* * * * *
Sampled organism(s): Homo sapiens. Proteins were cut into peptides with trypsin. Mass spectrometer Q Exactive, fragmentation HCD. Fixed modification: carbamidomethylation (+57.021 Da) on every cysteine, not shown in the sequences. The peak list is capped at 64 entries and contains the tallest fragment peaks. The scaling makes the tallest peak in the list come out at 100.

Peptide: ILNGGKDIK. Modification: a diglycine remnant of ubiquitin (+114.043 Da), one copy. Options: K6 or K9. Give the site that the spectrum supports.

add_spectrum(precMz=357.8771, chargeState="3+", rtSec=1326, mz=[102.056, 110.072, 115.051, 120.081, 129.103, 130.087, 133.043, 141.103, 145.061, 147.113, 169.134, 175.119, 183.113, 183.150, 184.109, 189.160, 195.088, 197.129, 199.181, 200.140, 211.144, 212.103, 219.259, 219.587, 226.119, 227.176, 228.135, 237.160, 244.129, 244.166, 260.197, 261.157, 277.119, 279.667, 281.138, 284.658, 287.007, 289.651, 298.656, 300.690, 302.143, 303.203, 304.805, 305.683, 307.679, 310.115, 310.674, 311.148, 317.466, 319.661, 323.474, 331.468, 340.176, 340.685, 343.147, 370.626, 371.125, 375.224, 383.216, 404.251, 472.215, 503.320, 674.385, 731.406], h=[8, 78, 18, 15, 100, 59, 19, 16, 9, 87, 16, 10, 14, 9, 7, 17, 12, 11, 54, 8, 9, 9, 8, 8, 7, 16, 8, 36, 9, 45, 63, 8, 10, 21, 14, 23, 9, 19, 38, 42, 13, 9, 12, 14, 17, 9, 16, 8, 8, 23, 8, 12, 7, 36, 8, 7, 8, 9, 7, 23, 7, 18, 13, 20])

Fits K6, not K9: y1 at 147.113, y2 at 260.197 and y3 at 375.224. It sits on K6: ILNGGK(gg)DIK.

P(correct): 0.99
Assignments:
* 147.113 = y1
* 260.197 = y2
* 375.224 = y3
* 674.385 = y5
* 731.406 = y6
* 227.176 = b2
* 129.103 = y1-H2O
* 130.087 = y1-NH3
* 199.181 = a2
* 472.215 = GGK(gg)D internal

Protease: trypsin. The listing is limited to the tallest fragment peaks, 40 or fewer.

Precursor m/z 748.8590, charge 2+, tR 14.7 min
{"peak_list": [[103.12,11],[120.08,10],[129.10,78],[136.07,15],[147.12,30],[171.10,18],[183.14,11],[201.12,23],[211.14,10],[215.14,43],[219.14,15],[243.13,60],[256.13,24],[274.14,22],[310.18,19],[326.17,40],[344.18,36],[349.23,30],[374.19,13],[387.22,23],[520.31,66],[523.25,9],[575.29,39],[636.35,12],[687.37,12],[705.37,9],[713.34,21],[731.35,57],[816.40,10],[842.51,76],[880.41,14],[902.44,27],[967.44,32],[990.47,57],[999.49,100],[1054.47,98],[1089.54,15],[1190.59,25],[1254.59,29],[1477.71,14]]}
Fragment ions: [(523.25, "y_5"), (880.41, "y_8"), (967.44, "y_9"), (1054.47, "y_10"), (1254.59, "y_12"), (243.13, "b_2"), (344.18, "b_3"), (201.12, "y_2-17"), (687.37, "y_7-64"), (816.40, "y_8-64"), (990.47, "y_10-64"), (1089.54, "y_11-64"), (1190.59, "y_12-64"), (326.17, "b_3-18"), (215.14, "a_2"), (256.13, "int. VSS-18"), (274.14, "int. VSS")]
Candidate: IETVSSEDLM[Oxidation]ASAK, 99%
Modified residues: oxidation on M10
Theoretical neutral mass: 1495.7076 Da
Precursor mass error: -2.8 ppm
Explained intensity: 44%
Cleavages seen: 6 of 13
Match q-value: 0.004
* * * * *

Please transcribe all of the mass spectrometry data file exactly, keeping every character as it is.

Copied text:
Sampled organism(s): Homo sapiens. Proteins were cut into peptides with trypsin. Mass spectrometer Q Exactive, fragmentation HCD. Fixed modification: carbamidomethylation (+57.021 Da) on every cysteine, not shown in the sequences. The peak list is capped at 64 entries and contains the tallest fragment peaks. The scaling makes the tallest peak in the list come out at 100.

Peptide: ILNGGKDIK. Modification: a diglycine remnant of ubiquitin (+114.043 Da), one copy. Options: K6 or K9. Give the site that the spectrum supports.

add_spectrum(precMz=357.8771, chargeState="3+", rtSec=1326, mz=[102.056, 110.072, 115.051, 120.081, 129.103, 130.087, 133.043, 141.103, 145.061, 147.113, 169.134, 175.119, 183.113, 183.150, 184.109, 189.160, 195.088, 197.129, 199.181, 200.140, 211.144, 212.103, 219.259, 219.587, 226.119, 227.176, 228.135, 237.160, 244.129, 244.166, 260.197, 261.157, 277.119, 279.667, 281.138, 284.658, 287.007, 289.651, 298.656, 300.690, 302.143, 303.203, 304.805, 305.683, 307.679, 310.115, 310.674, 311.148, 317.466, 319.661, 323.474, 331.468, 340.176, 340.685, 343.147, 370.626, 371.125, 375.224, 383.216, 404.251, 472.215, 503.320, 674.385, 731.406], h=[8, 78, 18, 15, 100, 59, 19, 16, 9, 87, 16, 10, 14, 9, 7, 17, 12, 11, 54, 8, 9, 9, 8, 8, 7, 16, 8, 36, 9, 45, 63, 8, 10, 21, 14, 23, 9, 19, 38, 42, 13, 9, 12, 14, 17, 9, 16, 8, 8, 23, 8, 12, 7, 36, 8, 7, 8, 9, 7, 23, 7, 18, 13, 20])

Fits K6, not K9: y1 at 147.113, y2 at 260.197 and y3 at 375.224. It sits on K6: ILNGGK(gg)DIK.

P(correct): 0.99
Assignments:
* 147.113 = y1
* 260.197 = y2
* 375.224 = y3
* 674.385 = y5
* 731.406 = y6
* 227.176 = b2
* 129.103 = y1-H2O
* 130.087 = y1-NH3
* 199.181 = a2
* 472.215 = GGK(gg)D internal

Protease: trypsin. The listing is limited to the tallest fragment peaks, 40 or fewer.

Precursor m/z 748.8590, charge 2+, tR 14.7 min
{"peak_list": [[103.12,11],[120.08,10],[129.10,78],[136.07,15],[147.12,30],[171.10,18],[183.14,11],[201.12,23],[211.14,10],[215.14,43],[219.14,15],[243.13,60],[256.13,24],[274.14,22],[310.18,19],[326.17,40],[344.18,36],[349.23,30],[374.19,13],[387.22,23],[520.31,66],[523.25,9],[575.29,39],[636.35,12],[687.37,12],[705.37,9],[713.34,21],[731.35,57],[816.40,10],[842.51,76],[880.41,14],[902.44,27],[967.44,32],[990.47,57],[999.49,100],[1054.47,98],[1089.54,15],[1190.59,25],[1254.59,29],[1477.71,14]]}
Fragment ions: [(523.25, "y_5"), (880.41, "y_8"), (967.44, "y_9"), (1054.47, "y_10"), (1254.59, "y_12"), (243.13, "b_2"), (344.18, "b_3"), (201.12, "y_2-17"), (687.37, "y_7-64"), (816.40, "y_8-64"), (990.47, "y_10-64"), (1089.54, "y_11-64"), (1190.59, "y_12-64"), (326.17, "b_3-18"), (215.14, "a_2"), (256.13, "int. VSS-18"), (274.14, "int. VSS")]
Candidate: IETVSSEDLM[Oxidation]ASAK, 99%
Modified residues: oxidation on M10
Theoretical neutral mass: 1495.7076 Da
Precursor mass error: -2.8 ppm
Explained intensity: 44%
Cleavages seen: 6 of 13
Match q-value: 0.004